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calling pthread_self (on ubuntu), expensive?


 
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# 1  
Old 06-03-2010
calling pthread_self (on ubuntu), expensive?

Hi all,

Is anyone aware of what operations are involved when a call to pthread_self() is made, obtaining the unique thread ID on a Ubuntu system (or even any Linux flavour)?

Specifically, to retrieve the thread id, is there any locking required or atomic operations?

I'm building an application for multi-core systems (in C using pthreads) which needs to be scalable and I'm planning to call this function quite often, hence I need some idea how "expensive" it is to do so.

Any help much appreciated.

Thanks.
# 2  
Old 06-03-2010
The internals of this function are some pretty hairy inline assembly, differing wildly from architecture to architecture. I can't tell precisely what it's doing. But from the comments, it sure looks like they're trying hard to make it minimal(down to the instruction-level, even) and nonblocking.
Code:
/* Return the thread descriptor for the current thread.

   The contained asm must *not* be marked volatile since otherwise
   assignments like
        pthread_descr self = thread_self();
   do not get optimized away.  */
# define THREAD_SELF \
  ({ struct pthread *__self;                                                  \
     asm ("movq %%fs:%c1,%q0" : "=r" (__self)                                 \
          : "i" (offsetof (struct pthread, header.self)));                    \
     __self;})


Last edited by Corona688; 06-03-2010 at 08:46 PM..
This User Gave Thanks to Corona688 For This Post:
# 3  
Old 06-03-2010
Corona beat me to it.

The only thing I can add - pthread_self is not atomic.
This User Gave Thanks to jim mcnamara For This Post:
# 4  
Old 06-03-2010
Thanks for your replay Corona688.

I found similar code in glibc (tls.h)...

Code:
/* Return the TCB address of the current thread.  */
# define THREAD_SELF                                   \
  ({ tcbhead_t *__tcb;                                  \
     __asm__ ("movl %%gs:%c1,%0" : "=r" (__tcb)                      \
          : "i" (offsetof (tcbhead_t, tcb)));                  \
     __tcb;})

Which I believe is accessing the Thread Control Block of the running thread which resides here in the gs register, specifically the offset containing the tcb address, I think.

This should result in a pretty quick, "inexpensive" and scalable operation then. Wondered if there was a chance that another thread could overwrite the register where this value is written before the calling thread retrieved it, (the volatile keyword isn't used) but I suppose this function would be useless if that was a possibility. This function must be thread safe, right?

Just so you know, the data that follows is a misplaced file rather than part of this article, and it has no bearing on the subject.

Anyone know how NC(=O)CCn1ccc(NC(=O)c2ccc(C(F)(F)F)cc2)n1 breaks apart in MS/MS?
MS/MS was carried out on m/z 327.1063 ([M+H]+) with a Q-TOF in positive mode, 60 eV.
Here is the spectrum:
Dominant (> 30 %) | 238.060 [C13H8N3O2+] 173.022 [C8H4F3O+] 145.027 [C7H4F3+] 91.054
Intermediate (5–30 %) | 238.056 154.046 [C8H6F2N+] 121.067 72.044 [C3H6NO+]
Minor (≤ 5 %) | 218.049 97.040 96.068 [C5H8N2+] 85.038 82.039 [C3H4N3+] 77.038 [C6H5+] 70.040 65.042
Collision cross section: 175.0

Cheers,
# 5  
Old 06-04-2010
There's a different tls.h for every architecture.

Of course it's thread-safe, not much point having it otherwise. It may be using registers that it wouldn't have write-access to, as well; unlike the old linuxthreads, NPTL operates with pretty low-level support by the kernel. (not that NPTL runs as root -- more that things more fundamental than system calls exist in the kernel for it. On MIPS for example, it monopolizes one of only four special hardware registers a MIPS chip has.)
# 6  
Old 06-07-2010
I can't think of a good reason to call pthread_self a lot.
why?
I doubt it's atomic, why should it need to be, it's unique to the thread.
it's only used for detaching or scheduling.
i would start detached if need be. scheduling I haven't tried.
"keep it simple".
# 7  
Old 06-07-2010
"I can't think of a good reason to call pthread_self a lot.
why?"

It's a long story, but basically I need a way of accessing application specific "context" information I have stored which is different depending on which thread is running. Using pthread_self() provides a way of having a unique key to that information regardless of where within a program, the execution is. Because pthread_self doesn't require any arguments, I don't need to carry around a parameter everywhere with that key, hence the application doesn't even have to be aware of the mechanism.

Hopefully that makes sort-of sense.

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